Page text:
January 27, 2004

When it comes to M&A in banking, integration's 'out' and conversion's 'in,' according to Susan Landry, vice president and research director, Gartner, Inc. (Stamford, Conn.)

That should become evident during the technology transfer between JPMorgan Chase and Bank One. "My guess -- and we're all guessing at this point -- is that the technical strategy would be less about merging those two things together and more about conversion," says Landry. "This is true of almost every bank merger."

J.P. Morgan Chase's strengths lie in "global services for corporations," while Bank One focuses primarily on retail banking, according to Landry.

Furthermore, the two banks have had vastly different technology strategies. "Bank One has been engaged in bringing as much as they could back in-house so that they could have direct control over service and have greater control over the cost," she says. "Chase, on the other hand, was actively engaged in and had one of the biggest IT outsourcing deals with IBM."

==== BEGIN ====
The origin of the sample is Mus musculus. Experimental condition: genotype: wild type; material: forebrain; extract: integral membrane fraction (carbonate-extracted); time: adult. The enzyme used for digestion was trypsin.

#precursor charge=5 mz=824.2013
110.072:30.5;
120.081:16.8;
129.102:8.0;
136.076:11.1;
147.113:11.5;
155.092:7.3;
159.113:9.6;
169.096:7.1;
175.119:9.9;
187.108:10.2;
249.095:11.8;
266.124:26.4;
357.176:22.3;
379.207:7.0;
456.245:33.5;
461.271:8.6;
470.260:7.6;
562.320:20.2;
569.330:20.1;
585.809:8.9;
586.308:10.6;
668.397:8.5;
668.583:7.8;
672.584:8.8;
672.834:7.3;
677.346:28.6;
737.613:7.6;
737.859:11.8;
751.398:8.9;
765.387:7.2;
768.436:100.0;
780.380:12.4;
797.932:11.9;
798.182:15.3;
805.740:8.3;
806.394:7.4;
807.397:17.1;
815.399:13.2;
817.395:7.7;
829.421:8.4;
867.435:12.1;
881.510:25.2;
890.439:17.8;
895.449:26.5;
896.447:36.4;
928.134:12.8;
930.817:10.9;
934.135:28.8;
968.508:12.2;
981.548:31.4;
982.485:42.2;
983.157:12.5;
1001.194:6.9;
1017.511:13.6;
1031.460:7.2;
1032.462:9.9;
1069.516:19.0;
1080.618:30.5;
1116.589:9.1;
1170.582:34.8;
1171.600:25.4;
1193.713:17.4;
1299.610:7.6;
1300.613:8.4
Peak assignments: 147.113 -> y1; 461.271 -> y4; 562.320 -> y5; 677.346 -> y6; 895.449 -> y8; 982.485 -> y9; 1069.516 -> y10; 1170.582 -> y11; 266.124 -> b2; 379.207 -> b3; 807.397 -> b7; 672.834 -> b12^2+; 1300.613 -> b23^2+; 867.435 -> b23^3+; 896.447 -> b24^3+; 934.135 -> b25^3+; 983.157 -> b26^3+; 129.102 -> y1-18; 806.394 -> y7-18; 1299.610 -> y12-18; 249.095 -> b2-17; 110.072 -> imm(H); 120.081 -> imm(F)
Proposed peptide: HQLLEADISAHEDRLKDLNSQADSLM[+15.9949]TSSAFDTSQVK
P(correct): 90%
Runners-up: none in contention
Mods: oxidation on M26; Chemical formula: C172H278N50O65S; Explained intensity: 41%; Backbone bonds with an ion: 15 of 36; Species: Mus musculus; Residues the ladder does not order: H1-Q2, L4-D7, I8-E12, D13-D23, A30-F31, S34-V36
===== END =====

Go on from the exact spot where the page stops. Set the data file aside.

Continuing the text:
Landry said that the merger will likely involve moving customers over to a single technology platform, rather than attempts at integration. For example, it would make sense to move J.P. Morgan Chase's retail banking customers onto Bank One's retail platform.

"Everyone talks about 'integration'," says Landry. "In fact, there is very little technological integrating that occurs, not to say that there isn't a huge technical task."

"The technologies are integrated but it is much more about converting customers from one type of technology to another," she adds.